Don’t be fooled by common myths about depression among teens. Psychiatrist Leslie Miller, M.D., explains what parents need to know.
Myth #1: “He has everything. He is smart and has friends and supportive parents. What does he have to be depressed about?”
Fact: Depression is a biologically based illness. It can be triggered by stressors, though, and social supports can be protective.
Myth #2: “It’s just a phase.” “Everyone can be sad. It’s normal to be sad.”
Fact: Yes, sadness is normal, and the goal is not to “pathologize” normal behavior and feelings. However, untreated depression can last seven to nine months. During that time period, adolescents can accumulate unhealthy behavior patterns and miss out on important developmental milestones.
Myth #3: “All teens are irritable.” “He just has an attitude.” “He’s not sad — he can’t be depressed.”
Facts: When assessing a teen with irritable mood, it is important to ask about other associated changes, such as change in sleep, appetite, motivation or concentration, to help determine if the teen is experiencing depression.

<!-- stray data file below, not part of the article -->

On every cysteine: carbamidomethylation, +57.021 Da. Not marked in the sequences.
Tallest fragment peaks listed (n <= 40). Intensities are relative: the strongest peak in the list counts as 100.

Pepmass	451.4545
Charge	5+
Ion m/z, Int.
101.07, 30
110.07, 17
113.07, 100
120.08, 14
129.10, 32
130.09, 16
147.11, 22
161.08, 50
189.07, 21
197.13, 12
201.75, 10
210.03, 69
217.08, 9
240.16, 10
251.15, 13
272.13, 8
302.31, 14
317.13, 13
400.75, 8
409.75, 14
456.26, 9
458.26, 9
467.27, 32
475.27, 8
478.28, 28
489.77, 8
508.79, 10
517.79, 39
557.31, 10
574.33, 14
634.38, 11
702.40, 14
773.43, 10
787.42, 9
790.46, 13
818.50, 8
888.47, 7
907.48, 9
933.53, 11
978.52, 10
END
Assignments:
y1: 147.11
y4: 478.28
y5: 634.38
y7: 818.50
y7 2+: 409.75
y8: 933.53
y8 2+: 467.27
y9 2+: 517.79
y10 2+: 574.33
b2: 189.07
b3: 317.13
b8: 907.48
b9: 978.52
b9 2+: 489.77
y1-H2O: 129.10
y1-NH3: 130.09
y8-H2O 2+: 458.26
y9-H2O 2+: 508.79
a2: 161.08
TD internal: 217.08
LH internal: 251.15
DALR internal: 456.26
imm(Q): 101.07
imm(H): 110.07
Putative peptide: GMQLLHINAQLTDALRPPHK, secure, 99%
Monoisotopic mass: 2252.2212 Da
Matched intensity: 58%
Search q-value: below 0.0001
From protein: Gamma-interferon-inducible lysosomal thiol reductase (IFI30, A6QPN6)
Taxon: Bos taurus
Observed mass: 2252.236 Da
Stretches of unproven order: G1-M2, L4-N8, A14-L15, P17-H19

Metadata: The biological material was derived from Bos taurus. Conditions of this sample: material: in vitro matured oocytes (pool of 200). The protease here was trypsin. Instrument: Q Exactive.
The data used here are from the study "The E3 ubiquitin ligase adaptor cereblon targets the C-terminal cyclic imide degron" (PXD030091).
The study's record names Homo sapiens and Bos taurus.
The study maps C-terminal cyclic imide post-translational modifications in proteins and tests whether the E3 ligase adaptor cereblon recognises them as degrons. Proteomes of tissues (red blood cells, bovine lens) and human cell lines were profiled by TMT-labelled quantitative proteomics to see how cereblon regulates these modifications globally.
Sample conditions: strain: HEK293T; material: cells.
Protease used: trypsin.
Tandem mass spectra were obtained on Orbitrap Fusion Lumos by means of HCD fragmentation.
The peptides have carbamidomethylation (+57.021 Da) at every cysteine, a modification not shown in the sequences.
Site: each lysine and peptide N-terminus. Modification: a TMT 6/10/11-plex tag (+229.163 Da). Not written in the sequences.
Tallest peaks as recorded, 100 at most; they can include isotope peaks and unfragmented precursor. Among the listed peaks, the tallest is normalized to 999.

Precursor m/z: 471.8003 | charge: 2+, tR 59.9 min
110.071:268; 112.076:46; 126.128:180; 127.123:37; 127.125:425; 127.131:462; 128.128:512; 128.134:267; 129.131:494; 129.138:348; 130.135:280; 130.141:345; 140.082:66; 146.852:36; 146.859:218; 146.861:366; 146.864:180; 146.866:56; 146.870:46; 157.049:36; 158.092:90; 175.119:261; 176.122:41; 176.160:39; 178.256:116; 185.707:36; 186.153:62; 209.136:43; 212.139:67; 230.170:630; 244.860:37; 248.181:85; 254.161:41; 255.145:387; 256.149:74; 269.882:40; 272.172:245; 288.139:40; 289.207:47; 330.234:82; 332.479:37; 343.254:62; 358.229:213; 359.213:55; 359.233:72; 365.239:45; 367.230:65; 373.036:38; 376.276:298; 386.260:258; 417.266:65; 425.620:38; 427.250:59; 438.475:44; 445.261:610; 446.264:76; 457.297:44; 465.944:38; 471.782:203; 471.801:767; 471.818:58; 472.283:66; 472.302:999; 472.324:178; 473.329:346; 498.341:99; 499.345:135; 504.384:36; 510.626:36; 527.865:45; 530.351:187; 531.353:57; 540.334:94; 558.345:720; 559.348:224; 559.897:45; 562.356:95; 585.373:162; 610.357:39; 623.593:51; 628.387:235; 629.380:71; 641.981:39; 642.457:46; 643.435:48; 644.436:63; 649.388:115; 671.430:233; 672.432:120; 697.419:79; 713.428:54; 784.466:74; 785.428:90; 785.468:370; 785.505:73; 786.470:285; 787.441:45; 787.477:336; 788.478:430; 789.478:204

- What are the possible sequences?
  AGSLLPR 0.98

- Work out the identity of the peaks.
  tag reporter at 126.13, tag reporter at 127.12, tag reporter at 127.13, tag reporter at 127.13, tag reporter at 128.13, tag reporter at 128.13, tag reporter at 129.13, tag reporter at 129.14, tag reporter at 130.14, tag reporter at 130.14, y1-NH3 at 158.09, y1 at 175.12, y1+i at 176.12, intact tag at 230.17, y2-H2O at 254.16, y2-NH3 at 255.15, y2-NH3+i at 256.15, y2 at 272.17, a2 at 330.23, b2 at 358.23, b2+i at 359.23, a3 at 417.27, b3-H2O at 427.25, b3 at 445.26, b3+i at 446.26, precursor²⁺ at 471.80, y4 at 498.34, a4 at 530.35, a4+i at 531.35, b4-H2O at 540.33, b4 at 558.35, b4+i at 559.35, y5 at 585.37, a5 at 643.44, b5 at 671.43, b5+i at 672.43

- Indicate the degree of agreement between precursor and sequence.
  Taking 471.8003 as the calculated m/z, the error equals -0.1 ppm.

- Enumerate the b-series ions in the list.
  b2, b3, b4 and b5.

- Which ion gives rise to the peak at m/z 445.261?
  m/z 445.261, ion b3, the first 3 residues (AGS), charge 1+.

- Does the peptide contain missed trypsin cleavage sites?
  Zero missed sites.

It is important to use associated signs and symptoms to determine if the irritability is significant and part of depression, or if it’s more developmentally appropriate as part of adolescence.
Adolescence is a time period for asserting autonomy and independence, which can lead to an increase in arguments with parents.
Myth #4: “She’s just lazy.” “If she just tried harder…”
Fact: Depression can affect sleep, energy level and motivation, to name a few associated symptoms. Teens cannot simply “mind over matter” or will themselves to overcome depression. They can, however, engage in positive activities to help alleviate symptoms.
#TomorrowsDiscoveries: Helping Teens Suffering with Depression – Karen Swartz, M.D.
After three adolescent suicides in the Baltimore area, Karen Swartz, M.D. and her team developed the Adolescent Depression Awareness Program (ADAP). ADAP educates the community about adolescent depression and bipolar disorder by stressing the need for evaluation and treatment, and decreasing the stigma.